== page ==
Monday, May 24, 2021
Lack of Judgement
Polybius 2.7.1-3 (tr. Ian Scott-Kilvert):Newer› ‹Older
Now, human nature is always fallible, and to meet with some unpredictable mishap is not the fault of the victim, but rather of ill-fortune, or of those who have inflicted it on him. But when we err with our eyes open and involve ourselves in great tribulations through sheer lack of judgement, then everyone agrees that we have nobody to blame but ourselves. It follows therefore that if a people's failures are due to ill-fortune, they will be granted pity, pardon and assistance, but if to their own folly, then all men of sense will blame and reproach them.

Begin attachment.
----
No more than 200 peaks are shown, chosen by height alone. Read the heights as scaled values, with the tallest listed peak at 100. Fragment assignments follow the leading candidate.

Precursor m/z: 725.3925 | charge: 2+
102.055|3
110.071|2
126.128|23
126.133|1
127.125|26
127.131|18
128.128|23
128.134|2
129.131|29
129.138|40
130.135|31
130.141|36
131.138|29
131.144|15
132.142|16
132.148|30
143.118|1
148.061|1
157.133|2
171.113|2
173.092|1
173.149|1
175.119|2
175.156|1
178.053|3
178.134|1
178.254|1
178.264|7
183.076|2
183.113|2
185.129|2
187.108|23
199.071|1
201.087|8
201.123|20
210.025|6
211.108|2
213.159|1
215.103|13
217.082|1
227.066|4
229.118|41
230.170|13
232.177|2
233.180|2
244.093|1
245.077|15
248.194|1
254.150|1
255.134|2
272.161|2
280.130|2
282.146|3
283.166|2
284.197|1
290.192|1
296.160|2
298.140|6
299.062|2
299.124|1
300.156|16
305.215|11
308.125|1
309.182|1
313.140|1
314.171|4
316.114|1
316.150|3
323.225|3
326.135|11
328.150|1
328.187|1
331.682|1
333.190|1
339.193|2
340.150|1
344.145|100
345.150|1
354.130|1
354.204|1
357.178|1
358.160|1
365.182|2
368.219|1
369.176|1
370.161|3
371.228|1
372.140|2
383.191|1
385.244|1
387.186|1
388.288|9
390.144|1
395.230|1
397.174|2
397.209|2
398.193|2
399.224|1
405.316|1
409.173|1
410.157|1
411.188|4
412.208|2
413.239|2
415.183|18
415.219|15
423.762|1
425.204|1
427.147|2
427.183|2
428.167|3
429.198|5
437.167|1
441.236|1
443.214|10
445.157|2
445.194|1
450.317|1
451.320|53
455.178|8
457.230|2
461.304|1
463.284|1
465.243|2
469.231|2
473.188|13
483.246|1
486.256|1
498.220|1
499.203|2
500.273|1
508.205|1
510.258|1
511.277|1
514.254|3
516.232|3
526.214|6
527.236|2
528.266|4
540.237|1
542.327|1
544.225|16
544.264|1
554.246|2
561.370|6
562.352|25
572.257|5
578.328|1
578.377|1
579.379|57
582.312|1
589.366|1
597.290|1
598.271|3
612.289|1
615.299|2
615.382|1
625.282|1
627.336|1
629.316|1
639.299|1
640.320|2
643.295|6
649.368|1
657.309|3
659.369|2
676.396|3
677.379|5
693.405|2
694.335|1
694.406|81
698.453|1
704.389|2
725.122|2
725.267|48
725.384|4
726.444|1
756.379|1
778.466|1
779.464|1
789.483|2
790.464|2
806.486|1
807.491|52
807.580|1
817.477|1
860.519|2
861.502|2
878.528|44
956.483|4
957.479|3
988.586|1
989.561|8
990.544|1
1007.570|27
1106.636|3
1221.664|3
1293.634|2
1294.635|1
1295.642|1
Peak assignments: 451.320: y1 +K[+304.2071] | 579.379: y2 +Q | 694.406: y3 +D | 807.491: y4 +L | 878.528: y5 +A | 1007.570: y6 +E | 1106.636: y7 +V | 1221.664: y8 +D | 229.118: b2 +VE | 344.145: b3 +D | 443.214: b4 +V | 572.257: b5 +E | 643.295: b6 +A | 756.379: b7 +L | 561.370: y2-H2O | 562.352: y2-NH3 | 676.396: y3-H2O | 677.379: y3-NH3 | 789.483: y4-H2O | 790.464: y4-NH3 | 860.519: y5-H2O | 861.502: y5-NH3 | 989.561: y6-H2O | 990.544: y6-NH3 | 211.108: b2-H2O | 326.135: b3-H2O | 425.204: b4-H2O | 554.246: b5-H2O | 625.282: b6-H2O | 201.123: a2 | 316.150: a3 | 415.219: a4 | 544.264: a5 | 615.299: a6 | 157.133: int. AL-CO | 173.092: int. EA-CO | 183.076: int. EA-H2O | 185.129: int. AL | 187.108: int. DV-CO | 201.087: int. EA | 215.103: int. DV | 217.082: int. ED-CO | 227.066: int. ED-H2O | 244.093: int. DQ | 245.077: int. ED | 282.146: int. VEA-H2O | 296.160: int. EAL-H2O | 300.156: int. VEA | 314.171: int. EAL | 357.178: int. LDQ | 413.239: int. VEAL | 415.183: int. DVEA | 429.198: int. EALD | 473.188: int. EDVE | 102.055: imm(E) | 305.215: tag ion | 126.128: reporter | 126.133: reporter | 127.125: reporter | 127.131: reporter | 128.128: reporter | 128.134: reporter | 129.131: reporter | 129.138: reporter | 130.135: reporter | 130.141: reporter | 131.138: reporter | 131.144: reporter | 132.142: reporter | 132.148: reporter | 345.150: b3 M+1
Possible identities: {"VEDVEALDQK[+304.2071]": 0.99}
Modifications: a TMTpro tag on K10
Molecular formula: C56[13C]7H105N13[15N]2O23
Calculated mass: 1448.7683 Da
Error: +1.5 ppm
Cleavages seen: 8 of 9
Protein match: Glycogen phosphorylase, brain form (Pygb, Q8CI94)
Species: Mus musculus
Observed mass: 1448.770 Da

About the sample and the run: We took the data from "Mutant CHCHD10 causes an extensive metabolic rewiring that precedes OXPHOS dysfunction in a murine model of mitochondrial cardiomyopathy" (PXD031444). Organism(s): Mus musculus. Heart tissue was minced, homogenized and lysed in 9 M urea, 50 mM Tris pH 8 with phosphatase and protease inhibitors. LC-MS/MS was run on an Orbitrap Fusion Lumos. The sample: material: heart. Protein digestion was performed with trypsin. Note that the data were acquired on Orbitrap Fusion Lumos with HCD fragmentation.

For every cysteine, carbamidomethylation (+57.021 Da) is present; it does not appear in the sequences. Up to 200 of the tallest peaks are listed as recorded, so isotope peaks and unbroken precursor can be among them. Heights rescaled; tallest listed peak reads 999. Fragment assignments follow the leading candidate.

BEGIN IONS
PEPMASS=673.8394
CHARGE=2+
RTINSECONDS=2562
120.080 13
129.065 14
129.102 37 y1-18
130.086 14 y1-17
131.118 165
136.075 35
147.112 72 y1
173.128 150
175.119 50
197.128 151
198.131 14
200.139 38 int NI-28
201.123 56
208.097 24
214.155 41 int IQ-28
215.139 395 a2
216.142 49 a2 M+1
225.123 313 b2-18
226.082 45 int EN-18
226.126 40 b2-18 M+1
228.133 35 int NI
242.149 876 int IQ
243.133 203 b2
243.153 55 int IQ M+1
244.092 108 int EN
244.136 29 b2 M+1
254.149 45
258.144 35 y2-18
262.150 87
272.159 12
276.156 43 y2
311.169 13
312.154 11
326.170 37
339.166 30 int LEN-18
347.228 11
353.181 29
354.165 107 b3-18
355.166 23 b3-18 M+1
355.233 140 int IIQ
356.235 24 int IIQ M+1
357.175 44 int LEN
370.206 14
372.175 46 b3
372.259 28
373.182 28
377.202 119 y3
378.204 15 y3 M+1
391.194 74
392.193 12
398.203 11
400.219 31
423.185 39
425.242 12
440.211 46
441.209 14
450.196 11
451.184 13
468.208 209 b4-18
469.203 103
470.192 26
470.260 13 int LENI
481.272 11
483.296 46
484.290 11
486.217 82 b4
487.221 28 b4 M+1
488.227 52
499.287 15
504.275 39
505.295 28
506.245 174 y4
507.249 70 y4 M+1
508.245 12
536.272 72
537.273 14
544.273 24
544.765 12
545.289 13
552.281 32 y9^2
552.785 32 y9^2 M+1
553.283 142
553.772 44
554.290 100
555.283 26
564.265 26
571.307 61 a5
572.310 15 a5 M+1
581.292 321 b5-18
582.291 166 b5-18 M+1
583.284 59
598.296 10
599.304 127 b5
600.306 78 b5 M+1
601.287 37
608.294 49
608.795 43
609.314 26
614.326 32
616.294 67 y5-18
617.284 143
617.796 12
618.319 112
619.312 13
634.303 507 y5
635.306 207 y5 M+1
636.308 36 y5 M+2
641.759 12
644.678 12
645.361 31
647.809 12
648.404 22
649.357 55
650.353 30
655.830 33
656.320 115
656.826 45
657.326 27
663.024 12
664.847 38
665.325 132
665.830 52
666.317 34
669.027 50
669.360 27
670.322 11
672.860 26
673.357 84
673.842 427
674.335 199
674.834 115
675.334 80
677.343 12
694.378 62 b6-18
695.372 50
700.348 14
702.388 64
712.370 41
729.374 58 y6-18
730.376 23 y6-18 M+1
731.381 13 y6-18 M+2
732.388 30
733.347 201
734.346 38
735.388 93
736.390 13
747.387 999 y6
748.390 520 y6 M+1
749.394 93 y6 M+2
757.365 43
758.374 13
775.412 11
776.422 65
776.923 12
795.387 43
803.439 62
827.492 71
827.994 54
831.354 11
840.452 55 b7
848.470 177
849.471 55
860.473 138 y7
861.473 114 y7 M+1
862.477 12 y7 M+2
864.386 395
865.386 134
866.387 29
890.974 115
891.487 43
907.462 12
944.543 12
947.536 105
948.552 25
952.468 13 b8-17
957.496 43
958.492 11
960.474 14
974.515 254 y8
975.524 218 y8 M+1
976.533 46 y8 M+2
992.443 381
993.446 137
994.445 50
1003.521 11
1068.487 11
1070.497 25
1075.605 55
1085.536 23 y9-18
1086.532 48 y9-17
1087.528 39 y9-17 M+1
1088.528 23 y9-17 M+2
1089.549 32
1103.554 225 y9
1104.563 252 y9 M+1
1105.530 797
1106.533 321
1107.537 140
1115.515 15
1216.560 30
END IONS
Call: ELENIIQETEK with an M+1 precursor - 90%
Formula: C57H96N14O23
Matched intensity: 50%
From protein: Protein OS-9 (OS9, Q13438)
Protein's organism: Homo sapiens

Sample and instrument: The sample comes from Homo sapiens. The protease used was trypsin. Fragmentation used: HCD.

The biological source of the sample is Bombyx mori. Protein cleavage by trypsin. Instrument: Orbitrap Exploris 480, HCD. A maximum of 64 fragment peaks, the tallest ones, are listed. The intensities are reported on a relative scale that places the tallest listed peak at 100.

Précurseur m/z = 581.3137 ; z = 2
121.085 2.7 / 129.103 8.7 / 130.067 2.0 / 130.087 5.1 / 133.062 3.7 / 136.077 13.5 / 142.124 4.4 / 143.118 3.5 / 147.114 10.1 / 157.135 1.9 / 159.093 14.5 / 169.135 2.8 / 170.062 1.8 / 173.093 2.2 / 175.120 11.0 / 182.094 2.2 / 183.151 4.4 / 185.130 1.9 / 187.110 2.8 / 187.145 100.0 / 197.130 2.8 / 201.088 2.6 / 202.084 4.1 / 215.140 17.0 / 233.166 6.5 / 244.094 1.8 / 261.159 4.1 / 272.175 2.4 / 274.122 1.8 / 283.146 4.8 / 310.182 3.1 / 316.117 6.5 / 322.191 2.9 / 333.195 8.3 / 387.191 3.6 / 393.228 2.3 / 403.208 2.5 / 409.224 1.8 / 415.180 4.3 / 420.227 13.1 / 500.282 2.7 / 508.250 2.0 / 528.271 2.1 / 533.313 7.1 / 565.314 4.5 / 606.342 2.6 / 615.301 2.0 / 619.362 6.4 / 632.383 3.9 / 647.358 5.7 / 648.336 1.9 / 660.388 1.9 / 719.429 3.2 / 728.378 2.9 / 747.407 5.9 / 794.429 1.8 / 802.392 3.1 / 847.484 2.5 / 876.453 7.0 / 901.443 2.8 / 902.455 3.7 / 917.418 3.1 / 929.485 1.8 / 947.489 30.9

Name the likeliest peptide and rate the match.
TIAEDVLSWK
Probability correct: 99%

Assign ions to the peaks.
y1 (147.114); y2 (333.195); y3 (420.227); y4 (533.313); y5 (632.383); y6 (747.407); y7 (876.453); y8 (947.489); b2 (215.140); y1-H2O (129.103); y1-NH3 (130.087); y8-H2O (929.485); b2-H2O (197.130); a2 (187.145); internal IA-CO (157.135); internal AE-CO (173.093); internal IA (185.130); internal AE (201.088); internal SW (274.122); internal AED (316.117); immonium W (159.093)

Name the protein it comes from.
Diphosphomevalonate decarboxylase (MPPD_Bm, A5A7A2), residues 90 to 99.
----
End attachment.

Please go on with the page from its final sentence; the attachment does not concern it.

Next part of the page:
τὸ μὲν γὰρ ἀνθρώπους ὄντας παραλόγως περιπεσεῖν τινι τῶν δεινῶν οὐ τῶν παθόντων, τῆς τύχης δὲ καὶ τῶν πραξάντων ἐστὶν ἔγκλημα, τὸ δ᾿ ἀκρίτως καὶ προφανῶς περιβαλεῖν αὑτοὺς ταῖς μεγίσταις συμφοραῖς ὁμολογούμενόν ἐστι τῶν πασχόντων ἁμάρτημα. διὸ καὶ τοῖς μὲν ἐκ τύχης πταίουσιν ἔλεος ἕπεται μετὰ συγγνώμης κἀπικουρία, τοῖς δὲ διὰ τὴν αὑτῶν ἀβουλίαν ὄνειδος κἀπιτίμησις συνεξακολουθεῖ παρὰ τοῖς εὖ φρονοῦσιν.